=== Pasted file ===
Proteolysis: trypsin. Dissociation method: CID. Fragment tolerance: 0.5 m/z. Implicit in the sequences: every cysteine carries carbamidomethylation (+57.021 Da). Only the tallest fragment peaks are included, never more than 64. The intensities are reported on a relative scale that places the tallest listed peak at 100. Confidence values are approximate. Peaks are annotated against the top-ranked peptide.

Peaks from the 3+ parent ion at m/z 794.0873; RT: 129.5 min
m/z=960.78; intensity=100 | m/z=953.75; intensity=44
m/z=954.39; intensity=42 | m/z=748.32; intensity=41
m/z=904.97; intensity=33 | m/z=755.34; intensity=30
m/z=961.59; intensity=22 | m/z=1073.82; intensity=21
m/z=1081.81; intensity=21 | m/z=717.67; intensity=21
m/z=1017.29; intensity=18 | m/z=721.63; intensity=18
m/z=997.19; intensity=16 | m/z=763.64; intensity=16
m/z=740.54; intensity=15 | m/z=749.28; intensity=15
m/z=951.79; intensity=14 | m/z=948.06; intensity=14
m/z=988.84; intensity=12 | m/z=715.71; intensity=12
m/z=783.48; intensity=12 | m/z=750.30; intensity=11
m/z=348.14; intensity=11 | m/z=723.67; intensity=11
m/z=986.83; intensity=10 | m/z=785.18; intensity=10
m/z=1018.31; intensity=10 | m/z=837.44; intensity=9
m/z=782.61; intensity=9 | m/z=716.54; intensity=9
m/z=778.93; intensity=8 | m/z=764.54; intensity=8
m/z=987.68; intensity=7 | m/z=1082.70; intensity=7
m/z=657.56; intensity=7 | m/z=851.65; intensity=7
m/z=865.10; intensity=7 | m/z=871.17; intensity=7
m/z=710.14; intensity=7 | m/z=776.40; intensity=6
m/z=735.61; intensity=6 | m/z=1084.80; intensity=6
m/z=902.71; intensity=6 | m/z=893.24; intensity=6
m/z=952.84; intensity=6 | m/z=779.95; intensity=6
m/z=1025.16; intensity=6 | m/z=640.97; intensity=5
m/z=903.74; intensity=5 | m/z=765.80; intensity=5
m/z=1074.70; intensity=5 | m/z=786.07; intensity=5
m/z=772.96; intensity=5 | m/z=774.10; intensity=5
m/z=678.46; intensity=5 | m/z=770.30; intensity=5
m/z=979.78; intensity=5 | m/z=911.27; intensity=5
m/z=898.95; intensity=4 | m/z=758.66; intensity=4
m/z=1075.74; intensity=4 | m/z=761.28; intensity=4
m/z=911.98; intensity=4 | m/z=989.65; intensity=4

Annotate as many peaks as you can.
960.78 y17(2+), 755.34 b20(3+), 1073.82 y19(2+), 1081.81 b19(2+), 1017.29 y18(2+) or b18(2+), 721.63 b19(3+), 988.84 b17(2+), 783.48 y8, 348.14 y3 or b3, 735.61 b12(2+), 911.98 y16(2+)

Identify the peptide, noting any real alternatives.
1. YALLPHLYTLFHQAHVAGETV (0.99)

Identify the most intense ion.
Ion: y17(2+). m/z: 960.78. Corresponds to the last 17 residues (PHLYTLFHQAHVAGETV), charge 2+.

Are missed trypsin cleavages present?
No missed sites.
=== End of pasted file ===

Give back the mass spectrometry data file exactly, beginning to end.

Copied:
Proteolysis: trypsin. Dissociation method: CID. Fragment tolerance: 0.5 m/z. Implicit in the sequences: every cysteine carries carbamidomethylation (+57.021 Da). Only the tallest fragment peaks are included, never more than 64. The intensities are reported on a relative scale that places the tallest listed peak at 100. Confidence values are approximate. Peaks are annotated against the top-ranked peptide.

Peaks from the 3+ parent ion at m/z 794.0873; RT: 129.5 min
m/z=960.78; intensity=100 | m/z=953.75; intensity=44
m/z=954.39; intensity=42 | m/z=748.32; intensity=41
m/z=904.97; intensity=33 | m/z=755.34; intensity=30
m/z=961.59; intensity=22 | m/z=1073.82; intensity=21
m/z=1081.81; intensity=21 | m/z=717.67; intensity=21
m/z=1017.29; intensity=18 | m/z=721.63; intensity=18
m/z=997.19; intensity=16 | m/z=763.64; intensity=16
m/z=740.54; intensity=15 | m/z=749.28; intensity=15
m/z=951.79; intensity=14 | m/z=948.06; intensity=14
m/z=988.84; intensity=12 | m/z=715.71; intensity=12
m/z=783.48; intensity=12 | m/z=750.30; intensity=11
m/z=348.14; intensity=11 | m/z=723.67; intensity=11
m/z=986.83; intensity=10 | m/z=785.18; intensity=10
m/z=1018.31; intensity=10 | m/z=837.44; intensity=9
m/z=782.61; intensity=9 | m/z=716.54; intensity=9
m/z=778.93; intensity=8 | m/z=764.54; intensity=8
m/z=987.68; intensity=7 | m/z=1082.70; intensity=7
m/z=657.56; intensity=7 | m/z=851.65; intensity=7
m/z=865.10; intensity=7 | m/z=871.17; intensity=7
m/z=710.14; intensity=7 | m/z=776.40; intensity=6
m/z=735.61; intensity=6 | m/z=1084.80; intensity=6
m/z=902.71; intensity=6 | m/z=893.24; intensity=6
m/z=952.84; intensity=6 | m/z=779.95; intensity=6
m/z=1025.16; intensity=6 | m/z=640.97; intensity=5
m/z=903.74; intensity=5 | m/z=765.80; intensity=5
m/z=1074.70; intensity=5 | m/z=786.07; intensity=5
m/z=772.96; intensity=5 | m/z=774.10; intensity=5
m/z=678.46; intensity=5 | m/z=770.30; intensity=5
m/z=979.78; intensity=5 | m/z=911.27; intensity=5
m/z=898.95; intensity=4 | m/z=758.66; intensity=4
m/z=1075.74; intensity=4 | m/z=761.28; intensity=4
m/z=911.98; intensity=4 | m/z=989.65; intensity=4

Annotate as many peaks as you can.
960.78 y17(2+), 755.34 b20(3+), 1073.82 y19(2+), 1081.81 b19(2+), 1017.29 y18(2+) or b18(2+), 721.63 b19(3+), 988.84 b17(2+), 783.48 y8, 348.14 y3 or b3, 735.61 b12(2+), 911.98 y16(2+)

Identify the peptide, noting any real alternatives.
1. YALLPHLYTLFHQAHVAGETV (0.99)

Identify the most intense ion.
Ion: y17(2+). m/z: 960.78. Corresponds to the last 17 residues (PHLYTLFHQAHVAGETV), charge 2+.

Are missed trypsin cleavages present?
No missed sites.